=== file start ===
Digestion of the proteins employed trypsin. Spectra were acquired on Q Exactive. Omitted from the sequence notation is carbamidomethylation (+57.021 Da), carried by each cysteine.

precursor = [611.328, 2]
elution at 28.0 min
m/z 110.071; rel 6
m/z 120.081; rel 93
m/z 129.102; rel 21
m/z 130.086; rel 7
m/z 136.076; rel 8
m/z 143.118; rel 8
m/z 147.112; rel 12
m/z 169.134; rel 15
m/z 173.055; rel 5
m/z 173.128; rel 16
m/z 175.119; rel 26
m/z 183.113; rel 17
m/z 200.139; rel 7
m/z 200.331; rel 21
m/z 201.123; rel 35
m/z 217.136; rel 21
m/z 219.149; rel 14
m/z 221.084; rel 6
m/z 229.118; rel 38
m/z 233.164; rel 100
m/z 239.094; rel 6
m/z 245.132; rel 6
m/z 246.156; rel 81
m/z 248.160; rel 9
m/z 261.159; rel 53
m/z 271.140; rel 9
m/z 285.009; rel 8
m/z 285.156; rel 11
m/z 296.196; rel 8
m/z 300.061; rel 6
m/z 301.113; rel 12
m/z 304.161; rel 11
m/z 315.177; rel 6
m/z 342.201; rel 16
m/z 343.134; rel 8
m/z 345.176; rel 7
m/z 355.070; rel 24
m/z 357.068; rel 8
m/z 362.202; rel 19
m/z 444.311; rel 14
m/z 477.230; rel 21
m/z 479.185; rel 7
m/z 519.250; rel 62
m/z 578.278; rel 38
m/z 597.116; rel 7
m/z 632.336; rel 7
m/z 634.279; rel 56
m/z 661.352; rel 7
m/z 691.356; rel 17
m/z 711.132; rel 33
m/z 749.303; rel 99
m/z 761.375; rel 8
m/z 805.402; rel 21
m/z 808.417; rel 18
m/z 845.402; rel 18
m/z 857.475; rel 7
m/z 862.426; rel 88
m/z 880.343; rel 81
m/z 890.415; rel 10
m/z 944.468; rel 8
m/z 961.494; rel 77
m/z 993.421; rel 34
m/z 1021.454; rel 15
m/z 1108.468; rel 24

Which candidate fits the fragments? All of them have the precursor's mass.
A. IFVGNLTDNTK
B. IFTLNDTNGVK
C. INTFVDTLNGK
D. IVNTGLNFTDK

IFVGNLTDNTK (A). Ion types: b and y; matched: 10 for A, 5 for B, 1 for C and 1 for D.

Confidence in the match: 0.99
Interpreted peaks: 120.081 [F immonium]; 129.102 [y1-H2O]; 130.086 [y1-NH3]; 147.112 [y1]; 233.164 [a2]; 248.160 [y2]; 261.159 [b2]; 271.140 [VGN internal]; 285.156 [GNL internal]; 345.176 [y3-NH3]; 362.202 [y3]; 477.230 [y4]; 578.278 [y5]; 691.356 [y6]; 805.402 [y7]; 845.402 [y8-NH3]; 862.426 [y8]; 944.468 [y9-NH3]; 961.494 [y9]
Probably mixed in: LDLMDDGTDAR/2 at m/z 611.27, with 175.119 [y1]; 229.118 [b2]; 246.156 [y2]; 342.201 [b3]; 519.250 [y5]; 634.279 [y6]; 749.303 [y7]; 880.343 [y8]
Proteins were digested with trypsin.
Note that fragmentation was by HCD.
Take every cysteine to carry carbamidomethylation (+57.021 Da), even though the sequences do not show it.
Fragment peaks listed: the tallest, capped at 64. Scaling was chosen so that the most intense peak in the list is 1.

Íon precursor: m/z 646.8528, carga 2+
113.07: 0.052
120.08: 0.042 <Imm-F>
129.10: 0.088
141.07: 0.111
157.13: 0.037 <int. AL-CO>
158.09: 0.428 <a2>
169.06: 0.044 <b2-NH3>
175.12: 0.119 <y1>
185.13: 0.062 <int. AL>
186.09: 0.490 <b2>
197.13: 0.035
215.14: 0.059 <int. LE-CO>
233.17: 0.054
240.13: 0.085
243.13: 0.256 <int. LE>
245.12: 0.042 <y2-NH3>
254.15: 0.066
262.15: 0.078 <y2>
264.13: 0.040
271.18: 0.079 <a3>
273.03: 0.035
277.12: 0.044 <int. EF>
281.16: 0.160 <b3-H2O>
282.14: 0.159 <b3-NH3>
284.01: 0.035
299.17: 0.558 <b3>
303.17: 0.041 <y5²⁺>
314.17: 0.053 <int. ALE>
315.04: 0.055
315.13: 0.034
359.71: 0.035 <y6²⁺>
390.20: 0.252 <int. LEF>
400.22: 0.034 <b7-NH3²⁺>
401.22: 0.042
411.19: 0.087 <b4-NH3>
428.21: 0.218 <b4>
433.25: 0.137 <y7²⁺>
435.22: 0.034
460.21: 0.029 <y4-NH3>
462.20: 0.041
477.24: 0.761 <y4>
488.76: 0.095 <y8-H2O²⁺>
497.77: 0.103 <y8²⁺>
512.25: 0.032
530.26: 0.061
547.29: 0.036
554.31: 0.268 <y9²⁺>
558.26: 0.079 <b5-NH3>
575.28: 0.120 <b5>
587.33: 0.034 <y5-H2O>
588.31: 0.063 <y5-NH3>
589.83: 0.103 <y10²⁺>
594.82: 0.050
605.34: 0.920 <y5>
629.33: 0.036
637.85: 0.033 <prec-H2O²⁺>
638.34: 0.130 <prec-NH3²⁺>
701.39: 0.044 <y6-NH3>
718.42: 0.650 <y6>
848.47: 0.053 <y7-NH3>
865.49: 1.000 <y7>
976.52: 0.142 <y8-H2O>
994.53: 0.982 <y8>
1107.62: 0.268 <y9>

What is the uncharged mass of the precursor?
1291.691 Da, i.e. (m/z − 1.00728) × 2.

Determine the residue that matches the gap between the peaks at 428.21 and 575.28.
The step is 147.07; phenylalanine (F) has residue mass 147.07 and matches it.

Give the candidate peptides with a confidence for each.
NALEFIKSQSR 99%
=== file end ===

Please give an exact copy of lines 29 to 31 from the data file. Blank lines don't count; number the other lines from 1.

m/z 271.140; rel 9
m/z 285.009; rel 8
m/z 285.156; rel 11